on A4 paper, should accompany the electronic submission.
The hardcopy should be addressed to the appropriate editor
and sent to:
The Singapore Journal of Legal Studies
Faculty of Law
National University of Singapore
Eu Tong Sen Building
469G Bukit Timah Road
- Maximum Length Contributions should
generally be between 10,000-12,000 words (including
footnotes and appendices), though well-written and
concise contributions exceeding these limits will be
considered. Case and legislation comments should
generally be around 5,000 words. Book reviews should
generally be around 2,000 words. SJLS accepts
submissions on a rolling basis and we welcome quality
submissions at any time.
- Contact Details Contributors should include
with their submission a delivery address, and an e-mail
address through which they can be contacted.
- Complimentary Copies Contributors of articles
and case and legislation comments will receive 10 free offprints
of their article or comment and a copy of the issue in which
their article or comment is published. Contributors of book
reviews will receive a single offprint of the book reviews section
of the issue in which their review is published.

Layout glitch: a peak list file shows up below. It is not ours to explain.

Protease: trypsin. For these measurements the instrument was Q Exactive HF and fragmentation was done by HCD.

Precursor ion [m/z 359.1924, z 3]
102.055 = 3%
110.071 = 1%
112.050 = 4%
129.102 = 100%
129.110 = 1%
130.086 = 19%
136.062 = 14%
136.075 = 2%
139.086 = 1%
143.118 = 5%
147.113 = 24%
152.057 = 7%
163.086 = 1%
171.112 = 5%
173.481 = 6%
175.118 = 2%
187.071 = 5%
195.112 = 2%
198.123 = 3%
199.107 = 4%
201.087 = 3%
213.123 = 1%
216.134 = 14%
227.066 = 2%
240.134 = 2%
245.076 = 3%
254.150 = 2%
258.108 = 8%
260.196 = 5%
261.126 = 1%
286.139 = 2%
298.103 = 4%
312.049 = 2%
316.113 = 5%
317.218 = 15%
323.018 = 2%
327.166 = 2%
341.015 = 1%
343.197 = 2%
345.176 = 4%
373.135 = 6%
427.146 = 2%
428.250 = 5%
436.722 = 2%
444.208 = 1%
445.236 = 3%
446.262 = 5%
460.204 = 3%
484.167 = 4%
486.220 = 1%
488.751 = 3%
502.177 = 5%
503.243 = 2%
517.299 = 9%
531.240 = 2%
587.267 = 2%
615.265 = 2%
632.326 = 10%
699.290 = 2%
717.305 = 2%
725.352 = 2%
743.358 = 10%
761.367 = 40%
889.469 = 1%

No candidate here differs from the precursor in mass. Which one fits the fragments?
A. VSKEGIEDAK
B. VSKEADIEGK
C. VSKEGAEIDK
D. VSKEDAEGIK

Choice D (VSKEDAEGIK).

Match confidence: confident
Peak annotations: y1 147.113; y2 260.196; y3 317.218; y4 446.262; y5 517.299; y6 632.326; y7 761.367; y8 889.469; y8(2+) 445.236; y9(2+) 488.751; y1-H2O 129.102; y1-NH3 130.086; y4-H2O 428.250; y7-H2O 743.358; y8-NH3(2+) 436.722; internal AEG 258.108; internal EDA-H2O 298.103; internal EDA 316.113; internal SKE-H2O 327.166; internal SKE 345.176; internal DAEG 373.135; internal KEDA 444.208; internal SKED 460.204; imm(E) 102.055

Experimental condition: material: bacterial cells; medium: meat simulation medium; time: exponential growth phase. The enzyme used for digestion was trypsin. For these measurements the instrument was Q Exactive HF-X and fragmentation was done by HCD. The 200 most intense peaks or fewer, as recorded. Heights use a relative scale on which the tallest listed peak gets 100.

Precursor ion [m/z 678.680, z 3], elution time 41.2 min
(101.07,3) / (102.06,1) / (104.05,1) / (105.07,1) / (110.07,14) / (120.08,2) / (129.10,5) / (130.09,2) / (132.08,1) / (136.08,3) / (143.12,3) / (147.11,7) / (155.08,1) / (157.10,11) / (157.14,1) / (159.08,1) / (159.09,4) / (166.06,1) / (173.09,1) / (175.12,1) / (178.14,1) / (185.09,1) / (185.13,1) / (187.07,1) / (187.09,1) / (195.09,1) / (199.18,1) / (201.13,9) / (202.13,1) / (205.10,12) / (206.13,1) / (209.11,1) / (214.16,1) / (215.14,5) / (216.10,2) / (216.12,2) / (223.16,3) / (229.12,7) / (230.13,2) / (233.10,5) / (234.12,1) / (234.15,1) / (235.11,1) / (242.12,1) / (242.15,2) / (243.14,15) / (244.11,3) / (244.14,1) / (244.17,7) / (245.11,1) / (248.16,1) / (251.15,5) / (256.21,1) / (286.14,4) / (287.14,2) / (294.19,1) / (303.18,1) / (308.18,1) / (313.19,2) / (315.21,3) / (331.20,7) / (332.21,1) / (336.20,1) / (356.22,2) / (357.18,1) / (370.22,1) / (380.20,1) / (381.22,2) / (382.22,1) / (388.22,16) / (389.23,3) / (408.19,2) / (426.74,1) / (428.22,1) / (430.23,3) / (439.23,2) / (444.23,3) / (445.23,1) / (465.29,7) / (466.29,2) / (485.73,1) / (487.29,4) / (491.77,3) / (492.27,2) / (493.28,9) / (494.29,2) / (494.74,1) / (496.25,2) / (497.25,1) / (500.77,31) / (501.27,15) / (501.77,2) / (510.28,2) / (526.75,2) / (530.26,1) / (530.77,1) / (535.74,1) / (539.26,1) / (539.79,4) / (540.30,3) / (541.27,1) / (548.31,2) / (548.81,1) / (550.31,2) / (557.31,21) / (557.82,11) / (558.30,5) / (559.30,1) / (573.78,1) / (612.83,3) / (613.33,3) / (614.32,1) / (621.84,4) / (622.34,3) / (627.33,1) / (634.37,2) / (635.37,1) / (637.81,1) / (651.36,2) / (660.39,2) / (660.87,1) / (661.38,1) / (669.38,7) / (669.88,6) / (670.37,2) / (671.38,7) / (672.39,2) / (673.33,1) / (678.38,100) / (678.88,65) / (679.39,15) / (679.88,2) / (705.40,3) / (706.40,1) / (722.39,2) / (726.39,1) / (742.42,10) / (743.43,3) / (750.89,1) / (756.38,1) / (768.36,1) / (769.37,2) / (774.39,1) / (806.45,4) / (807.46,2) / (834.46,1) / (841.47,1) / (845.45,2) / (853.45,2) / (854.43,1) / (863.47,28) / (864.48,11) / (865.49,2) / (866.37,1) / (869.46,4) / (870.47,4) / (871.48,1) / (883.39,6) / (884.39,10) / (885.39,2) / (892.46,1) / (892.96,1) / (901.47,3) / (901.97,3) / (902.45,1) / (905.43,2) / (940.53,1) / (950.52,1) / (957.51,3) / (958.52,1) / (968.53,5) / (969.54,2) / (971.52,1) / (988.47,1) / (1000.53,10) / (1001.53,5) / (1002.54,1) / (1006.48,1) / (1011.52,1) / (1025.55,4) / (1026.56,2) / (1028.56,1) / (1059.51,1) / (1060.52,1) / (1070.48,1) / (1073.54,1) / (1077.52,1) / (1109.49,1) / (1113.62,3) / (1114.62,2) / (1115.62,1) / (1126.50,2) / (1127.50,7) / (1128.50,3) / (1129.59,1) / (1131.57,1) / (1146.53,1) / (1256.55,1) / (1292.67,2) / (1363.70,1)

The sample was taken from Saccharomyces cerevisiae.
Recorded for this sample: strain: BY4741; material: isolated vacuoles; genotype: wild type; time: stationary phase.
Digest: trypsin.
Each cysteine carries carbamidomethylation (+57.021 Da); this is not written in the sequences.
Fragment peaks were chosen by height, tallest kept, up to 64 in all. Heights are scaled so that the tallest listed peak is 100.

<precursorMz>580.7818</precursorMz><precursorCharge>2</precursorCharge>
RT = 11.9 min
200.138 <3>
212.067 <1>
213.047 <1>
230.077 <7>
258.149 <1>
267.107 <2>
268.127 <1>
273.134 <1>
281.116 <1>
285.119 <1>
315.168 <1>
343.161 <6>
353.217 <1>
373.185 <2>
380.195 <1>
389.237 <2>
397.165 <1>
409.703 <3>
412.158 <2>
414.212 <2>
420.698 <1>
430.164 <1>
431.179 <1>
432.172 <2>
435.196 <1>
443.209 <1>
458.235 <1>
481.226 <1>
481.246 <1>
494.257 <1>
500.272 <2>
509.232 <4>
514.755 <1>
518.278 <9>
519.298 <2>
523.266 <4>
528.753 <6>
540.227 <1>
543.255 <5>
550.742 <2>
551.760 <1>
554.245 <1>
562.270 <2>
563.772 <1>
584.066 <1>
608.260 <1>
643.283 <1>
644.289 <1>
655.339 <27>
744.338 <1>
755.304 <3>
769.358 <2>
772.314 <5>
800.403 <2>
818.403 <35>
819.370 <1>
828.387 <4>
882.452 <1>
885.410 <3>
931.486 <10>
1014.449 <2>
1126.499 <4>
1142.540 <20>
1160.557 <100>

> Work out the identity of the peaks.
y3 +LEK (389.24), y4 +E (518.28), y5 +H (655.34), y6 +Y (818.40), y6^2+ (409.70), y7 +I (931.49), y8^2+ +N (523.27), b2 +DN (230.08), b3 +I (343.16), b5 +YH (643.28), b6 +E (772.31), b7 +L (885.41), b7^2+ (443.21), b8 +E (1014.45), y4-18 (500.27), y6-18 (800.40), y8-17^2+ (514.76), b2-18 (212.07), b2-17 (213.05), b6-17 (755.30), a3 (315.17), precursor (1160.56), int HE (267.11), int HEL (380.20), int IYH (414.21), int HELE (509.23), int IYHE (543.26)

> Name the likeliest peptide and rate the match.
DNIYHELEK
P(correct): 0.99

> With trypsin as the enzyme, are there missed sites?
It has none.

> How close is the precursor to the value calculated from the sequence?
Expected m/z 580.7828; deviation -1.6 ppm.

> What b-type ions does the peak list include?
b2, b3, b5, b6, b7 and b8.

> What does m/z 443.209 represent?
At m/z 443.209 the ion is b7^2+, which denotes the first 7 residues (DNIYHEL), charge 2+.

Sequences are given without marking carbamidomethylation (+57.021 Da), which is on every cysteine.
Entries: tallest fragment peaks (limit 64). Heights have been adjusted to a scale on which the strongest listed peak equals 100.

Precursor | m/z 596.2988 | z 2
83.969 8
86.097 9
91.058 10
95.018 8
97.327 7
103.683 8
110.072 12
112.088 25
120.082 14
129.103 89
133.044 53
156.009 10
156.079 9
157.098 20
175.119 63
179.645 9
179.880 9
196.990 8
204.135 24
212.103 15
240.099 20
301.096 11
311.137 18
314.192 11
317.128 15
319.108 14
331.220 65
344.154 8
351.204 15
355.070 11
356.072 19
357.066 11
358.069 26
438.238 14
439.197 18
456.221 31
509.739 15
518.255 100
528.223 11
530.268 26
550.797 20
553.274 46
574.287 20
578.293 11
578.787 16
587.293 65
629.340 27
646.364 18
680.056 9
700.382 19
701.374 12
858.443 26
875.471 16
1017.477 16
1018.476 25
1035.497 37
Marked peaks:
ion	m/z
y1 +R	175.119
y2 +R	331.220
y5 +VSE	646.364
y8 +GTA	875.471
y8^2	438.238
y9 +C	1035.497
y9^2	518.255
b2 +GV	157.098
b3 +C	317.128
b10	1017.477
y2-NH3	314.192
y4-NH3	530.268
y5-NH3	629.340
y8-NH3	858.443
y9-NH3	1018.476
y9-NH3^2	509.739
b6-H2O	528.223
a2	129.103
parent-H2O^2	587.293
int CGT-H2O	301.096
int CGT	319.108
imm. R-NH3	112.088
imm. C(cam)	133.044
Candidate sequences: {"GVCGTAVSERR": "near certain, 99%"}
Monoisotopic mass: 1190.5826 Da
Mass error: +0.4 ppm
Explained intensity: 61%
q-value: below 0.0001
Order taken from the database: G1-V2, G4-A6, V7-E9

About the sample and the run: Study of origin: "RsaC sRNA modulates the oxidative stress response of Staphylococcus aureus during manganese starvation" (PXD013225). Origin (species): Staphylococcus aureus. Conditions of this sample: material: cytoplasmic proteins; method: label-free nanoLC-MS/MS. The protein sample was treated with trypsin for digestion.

- Book Reviews Books reviewed will become
the property of the reviewer on publication of the review.
- Titles Contributions should have a
title which is both concise and descriptive
- Titles to articles should be centred. Type in
capitals and emphasise in bold. For example:
MEDIATION CLAUSES AT THE
- Titles to case and legislation comments should
be centred and followed separately by the full name
of the case or legislation if it is not already a part
of the title. The title should be typed in capitals
and emphasised in bold. In the case of a case
comment, if the case name does not form a part of the
title, it should be italicised and appropriately
footnoted. For example:
UNDUE INFLUENCE: WHEN AND HOW IT MATTERS
TO BANKS AND SOLICITORS
Royal Bank of Scotland plc v Etridge (No. 2)
- In the case of a legislation comment, if the title
of the legislation does not form part of the title,
it should be provided in full and appropriately
footnoted. For example:
The Land Titles (Amendment) Act 20011
- Abstract In the case of articles, an abstract
of not more than 150 words should be provided.
- Name and Autobiographical Notes Contributors
should supply their full name in whatever convention they
prefer. Always highlight the family/last name in bold,
John Smith or Tan Ah Chew. Contributors' name(s)
should appear below the title in the main text.
Autobiographical details should appear as a footnote to
this and include the contributor's institutional
affiliation and current title. Acknowledgements
(if any) may also be included.
- Headings The levels of headings should
not exceed four.
- First level headings should be centred. Type in
capitals/small capitals. Precede by capitalised roman
numerals, eg I, II, etc.
Level Heading in Capitals/Small Capitals
- Second level headings should be centred. Type with
initial capitals for main words only and italicise.
Precede by capitalised alphabets, eg A, B,
A. Second Level Heading in Italics
- Third level headings should be left-aligned. Type
with initial capitals for the first word and proper